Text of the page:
Gemstone providers that directly source their goods from mines have a unique advantage—and responsibility—as compared to those who do not, said Gerald Tempton, president of Liquidation Channel. These companies have a powerful opportunity to add value to their customers, as well as ensure that ethical mining practices are put into place. The result: companies that directly source from mines are better positioned to improve the quality of products, and the quality of life, for their customers and local mining economies.
“All tanzanite is sourced from one place, and they only sell to people who are site holders at the ‘TANZANITEONE’ Mine,” Tempton said. “We get first right of refusal on all tanzanite, ensuring that we only get the best tanzanite in the world.” By cutting out third parties, Liquidation Channel oversees its own sourcing and passes these benefits on to their customers.
According to one study, the value chain concept reveals that companies can offer a significant competitive advantage by determining value-added methods in a sequential chain—such as directly sourcing gems—to satisfy the wants and needs of consumers. Such value-added actives, as well as the linking of each activity, give jewelers more opportunity to deliver high-quality benefits and goods to their consumers. Liquidation President, Gerald Tempton, points to primary value-added activities that companies can use to pass on benefits to their customers. These include inbound logistics, operations, outbound logistics, marketing and sales, service, and support areas.
Companies that directly source their gems have a unique advantage when it comes to inbound logistics. This refers to activities surrounding the acquisition of materials from suppliers. When businesses, such as Liquidation Channel, visit TANZANITEONE, they see first-hand how they can improve processes and product selection. This results in enhanced goods delivered to customers and exponential value-added or cost-saving measures being taken.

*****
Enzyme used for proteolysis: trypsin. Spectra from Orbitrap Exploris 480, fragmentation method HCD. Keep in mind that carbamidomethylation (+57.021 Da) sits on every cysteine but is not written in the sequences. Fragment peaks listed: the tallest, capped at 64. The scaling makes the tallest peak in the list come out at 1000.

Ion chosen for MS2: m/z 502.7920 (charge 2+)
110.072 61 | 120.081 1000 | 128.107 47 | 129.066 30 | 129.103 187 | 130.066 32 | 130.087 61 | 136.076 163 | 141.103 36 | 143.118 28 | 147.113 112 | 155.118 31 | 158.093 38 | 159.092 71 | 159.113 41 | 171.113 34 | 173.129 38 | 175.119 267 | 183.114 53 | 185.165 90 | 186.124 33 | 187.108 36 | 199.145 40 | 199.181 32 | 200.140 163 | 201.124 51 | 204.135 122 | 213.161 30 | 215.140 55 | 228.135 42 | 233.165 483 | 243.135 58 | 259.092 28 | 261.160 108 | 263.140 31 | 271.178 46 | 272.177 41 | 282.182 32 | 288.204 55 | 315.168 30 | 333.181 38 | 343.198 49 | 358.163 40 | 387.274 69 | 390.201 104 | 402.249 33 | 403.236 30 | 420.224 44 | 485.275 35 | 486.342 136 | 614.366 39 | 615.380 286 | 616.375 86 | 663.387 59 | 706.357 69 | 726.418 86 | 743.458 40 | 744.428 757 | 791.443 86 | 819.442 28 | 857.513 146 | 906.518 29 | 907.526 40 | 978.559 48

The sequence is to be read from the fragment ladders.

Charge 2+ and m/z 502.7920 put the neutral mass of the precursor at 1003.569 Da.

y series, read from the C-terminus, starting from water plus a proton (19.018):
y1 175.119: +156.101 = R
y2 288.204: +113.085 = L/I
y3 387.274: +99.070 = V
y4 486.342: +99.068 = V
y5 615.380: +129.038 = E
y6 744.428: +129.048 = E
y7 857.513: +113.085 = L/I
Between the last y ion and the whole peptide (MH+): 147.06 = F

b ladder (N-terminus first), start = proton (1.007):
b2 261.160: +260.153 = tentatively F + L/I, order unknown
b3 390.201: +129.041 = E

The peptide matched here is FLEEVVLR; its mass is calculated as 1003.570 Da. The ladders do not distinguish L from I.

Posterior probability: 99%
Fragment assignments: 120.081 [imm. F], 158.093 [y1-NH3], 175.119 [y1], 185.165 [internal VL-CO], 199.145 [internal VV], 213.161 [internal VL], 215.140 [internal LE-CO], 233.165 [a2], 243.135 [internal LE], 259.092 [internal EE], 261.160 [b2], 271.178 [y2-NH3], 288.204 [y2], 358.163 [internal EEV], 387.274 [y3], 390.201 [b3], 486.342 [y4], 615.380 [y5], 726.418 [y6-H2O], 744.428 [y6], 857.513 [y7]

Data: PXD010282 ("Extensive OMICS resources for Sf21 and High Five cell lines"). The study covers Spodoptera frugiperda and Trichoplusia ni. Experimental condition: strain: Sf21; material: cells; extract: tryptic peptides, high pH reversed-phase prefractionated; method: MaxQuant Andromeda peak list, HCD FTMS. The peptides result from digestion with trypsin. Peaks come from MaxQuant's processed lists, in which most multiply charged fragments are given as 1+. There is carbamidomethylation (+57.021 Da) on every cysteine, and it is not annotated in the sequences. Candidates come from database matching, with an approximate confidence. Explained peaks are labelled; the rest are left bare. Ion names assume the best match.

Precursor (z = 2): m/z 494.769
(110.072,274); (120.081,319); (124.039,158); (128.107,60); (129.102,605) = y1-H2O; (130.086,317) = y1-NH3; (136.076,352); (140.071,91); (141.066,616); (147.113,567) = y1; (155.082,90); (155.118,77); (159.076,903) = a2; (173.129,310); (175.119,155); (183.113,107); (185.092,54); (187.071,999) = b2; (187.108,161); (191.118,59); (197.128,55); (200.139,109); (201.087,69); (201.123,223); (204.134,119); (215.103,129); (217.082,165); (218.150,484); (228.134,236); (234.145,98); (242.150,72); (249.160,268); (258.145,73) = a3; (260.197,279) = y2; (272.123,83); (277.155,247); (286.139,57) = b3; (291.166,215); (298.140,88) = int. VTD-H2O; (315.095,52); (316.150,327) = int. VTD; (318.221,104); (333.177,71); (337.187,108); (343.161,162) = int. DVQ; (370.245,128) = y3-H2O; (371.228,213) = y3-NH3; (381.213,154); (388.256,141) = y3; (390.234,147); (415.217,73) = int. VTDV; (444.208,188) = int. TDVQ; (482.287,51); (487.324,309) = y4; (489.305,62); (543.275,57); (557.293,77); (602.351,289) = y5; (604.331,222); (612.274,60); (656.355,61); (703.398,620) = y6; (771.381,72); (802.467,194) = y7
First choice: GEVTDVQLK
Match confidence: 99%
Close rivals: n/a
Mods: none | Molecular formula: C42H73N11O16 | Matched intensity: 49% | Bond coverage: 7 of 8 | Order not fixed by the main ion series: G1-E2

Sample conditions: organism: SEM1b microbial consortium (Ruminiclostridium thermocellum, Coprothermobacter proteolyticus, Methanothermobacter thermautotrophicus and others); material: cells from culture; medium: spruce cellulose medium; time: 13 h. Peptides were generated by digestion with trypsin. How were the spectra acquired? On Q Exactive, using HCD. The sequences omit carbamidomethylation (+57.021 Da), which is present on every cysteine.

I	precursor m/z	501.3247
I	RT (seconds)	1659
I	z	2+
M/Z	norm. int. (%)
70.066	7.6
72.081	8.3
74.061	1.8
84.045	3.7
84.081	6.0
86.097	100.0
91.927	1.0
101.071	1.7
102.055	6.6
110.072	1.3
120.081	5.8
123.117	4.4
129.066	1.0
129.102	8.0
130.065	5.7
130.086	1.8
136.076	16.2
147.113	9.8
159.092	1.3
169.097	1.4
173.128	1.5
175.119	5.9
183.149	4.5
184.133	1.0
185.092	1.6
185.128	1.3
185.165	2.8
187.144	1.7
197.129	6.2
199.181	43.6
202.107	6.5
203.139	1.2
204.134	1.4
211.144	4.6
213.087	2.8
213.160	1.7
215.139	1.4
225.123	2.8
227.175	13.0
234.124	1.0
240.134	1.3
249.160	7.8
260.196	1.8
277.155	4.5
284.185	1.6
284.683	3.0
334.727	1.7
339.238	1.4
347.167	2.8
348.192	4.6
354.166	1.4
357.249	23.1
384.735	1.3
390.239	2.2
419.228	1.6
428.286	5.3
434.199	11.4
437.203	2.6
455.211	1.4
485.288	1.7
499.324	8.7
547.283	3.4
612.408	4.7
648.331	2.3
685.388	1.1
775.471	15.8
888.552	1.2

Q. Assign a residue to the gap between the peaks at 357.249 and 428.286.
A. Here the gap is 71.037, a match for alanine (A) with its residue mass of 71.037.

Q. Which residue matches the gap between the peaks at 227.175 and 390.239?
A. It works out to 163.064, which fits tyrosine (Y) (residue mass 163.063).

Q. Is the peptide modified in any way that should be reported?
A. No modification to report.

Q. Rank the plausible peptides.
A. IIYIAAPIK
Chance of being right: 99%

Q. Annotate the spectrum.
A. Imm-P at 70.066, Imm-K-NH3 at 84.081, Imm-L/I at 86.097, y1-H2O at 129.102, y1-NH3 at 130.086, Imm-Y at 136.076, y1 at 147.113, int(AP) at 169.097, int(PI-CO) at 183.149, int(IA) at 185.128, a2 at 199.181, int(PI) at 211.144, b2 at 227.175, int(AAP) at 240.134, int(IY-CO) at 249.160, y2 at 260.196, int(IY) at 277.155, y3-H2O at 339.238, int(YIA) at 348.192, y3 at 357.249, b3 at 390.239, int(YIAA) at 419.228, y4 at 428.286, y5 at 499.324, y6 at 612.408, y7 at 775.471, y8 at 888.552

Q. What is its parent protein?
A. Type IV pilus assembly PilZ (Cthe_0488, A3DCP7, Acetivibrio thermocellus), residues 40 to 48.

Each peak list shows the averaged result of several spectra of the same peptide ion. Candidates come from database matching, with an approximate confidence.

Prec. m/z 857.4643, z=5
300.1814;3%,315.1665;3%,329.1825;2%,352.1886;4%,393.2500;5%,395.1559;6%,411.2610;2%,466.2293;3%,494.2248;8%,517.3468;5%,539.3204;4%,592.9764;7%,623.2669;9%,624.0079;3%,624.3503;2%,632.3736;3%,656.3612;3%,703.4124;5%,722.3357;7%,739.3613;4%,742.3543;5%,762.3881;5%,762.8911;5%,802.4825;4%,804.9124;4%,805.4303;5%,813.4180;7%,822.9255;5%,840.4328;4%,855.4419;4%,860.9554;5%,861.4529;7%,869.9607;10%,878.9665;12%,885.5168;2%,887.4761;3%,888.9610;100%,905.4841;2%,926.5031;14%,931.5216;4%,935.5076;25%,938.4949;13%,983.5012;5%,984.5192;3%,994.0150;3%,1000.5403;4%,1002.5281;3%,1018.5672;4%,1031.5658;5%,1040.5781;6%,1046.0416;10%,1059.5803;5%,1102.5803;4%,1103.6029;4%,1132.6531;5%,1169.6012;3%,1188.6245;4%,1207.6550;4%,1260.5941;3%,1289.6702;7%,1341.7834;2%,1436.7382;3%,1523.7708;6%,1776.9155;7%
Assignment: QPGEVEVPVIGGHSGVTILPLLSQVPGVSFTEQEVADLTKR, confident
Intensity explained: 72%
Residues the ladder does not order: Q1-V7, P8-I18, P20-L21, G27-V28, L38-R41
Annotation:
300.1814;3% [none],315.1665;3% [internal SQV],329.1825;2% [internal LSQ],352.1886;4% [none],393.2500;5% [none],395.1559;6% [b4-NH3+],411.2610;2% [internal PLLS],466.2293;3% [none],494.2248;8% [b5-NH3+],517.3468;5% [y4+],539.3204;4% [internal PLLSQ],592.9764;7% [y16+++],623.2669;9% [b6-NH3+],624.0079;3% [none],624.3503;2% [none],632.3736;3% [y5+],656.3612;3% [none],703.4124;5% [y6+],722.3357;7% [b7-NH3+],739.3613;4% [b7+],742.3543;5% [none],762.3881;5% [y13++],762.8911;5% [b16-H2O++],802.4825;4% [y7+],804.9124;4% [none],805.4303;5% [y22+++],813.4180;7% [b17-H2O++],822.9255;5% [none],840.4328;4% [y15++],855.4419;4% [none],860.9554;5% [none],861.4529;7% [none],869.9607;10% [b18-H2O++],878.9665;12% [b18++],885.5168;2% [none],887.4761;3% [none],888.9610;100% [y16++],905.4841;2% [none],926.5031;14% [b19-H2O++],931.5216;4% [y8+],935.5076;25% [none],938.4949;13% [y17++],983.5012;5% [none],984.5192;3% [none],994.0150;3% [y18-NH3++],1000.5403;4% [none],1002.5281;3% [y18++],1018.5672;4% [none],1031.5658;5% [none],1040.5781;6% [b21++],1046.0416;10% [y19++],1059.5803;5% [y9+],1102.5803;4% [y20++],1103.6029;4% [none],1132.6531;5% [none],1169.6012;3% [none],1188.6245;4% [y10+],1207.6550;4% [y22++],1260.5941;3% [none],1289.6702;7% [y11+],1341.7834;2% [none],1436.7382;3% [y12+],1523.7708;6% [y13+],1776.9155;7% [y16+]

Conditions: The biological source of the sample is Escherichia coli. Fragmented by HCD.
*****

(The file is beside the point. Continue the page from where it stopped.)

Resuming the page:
However, advantages of company-managed sourcing go further than this. A business is able to judge the ethics of a mine’s sourcing methods and able to choose to promote the local economy and well being.
As News Watch points out, there are powerful socio-economic and ecological considerations when extracting and trading gems. One way to help address the problems of poor work conditions, economic depravity, and other issues associated with mining is to develop improved frameworks for ethical, responsible, and fair trade mining.
Mr. Tempton says that these models are developed to promote improved eco-management capabilities, as well as improve economic environments for the local communities where gems are mined. Such frameworks address both current and future gem production. However, there is still work to be done. But when visiting mines, Liquidation Channel representatives evaluate the processes and put a focus on ethical mining.
If the gem industry is dedicated to improving practices and making them more sustainable, they must also address the consequences of previously mined gemstones. Former approaches have left signs of damage on environments from ill-conceived mining strategies. However, these past mistakes could be mitigated.
By addressing such past damage, the industry has the power to restore ecological environments and improve biodiversity conservation. There is a great level of potential for even using previously mined gemstones, cultivated decades ago, to fund and promote rehabilitation and conservation today. This unique approach to ethical mining uses the very gems that caused the problem to help fund the research and missions needed to fix them.